For a long time, the strong German majority prevented Jews from settling there. My grandfather had one son, named Nathan Grünburg, who became the town's new rabbi after his death, and the other son, whose name I don't remember was living in Csenger, a small town in Hungary, where he was a not very successful businessman, materially supported mainly by his brother Nathan.

At first Nathan refused the position of rabbi. He got married to some wealthy woman in Berehov. The way it actually was, was that after Grandpa died, my father, Jakub Singer, became the Kezmarok rabbi. But Nathan returned to his home town, and my father ceded the position of rabbi to him, because the custom was for the son to take over his father's position. Nathan was the last rabbi in that town. In 1944 they shot him in the Polish town of Zakopane. Before the war his community had around 1000 members.

Grandma Rebeka spoke only German. She died when I was a boy of about three, so I don't really remember her much. But I do remember one thing. Kezmarok was very poor, there wasn't any milk at all for the children. Close to Kezmarok, in the village of Lubica, there was one good-hearted farmer.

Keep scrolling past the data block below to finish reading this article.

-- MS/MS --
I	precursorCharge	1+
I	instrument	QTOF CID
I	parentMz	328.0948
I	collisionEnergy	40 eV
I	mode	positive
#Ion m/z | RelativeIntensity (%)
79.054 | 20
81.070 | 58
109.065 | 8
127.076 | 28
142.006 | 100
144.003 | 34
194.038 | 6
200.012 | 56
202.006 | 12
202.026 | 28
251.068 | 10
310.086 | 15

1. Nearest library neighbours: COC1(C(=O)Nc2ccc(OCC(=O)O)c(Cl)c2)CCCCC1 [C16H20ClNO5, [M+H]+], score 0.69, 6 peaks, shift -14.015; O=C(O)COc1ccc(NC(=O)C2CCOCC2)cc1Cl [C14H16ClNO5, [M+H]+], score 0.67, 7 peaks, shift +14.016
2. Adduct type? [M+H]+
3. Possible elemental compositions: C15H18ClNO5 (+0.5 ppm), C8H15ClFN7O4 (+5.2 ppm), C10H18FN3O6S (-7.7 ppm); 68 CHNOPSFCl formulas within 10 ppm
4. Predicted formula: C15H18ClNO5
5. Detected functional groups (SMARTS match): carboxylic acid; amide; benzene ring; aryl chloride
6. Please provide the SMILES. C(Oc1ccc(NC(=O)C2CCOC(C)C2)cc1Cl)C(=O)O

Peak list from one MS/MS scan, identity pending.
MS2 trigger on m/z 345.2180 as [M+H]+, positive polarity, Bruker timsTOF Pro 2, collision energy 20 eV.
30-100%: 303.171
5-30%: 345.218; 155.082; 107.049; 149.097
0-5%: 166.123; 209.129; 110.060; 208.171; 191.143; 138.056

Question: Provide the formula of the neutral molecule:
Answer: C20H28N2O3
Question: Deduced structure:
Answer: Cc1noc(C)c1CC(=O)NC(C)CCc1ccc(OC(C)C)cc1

His name was Müller. Once, when I was a little child, he brought me milk in a small blue can. That then became a custom, and my grandma used to go get me milk every day. After she died, I started going for the milk myself. At that time I was only three, maybe four years old. Lubica was a couple of kilometers away from Kezmarok, but I didn't mind that.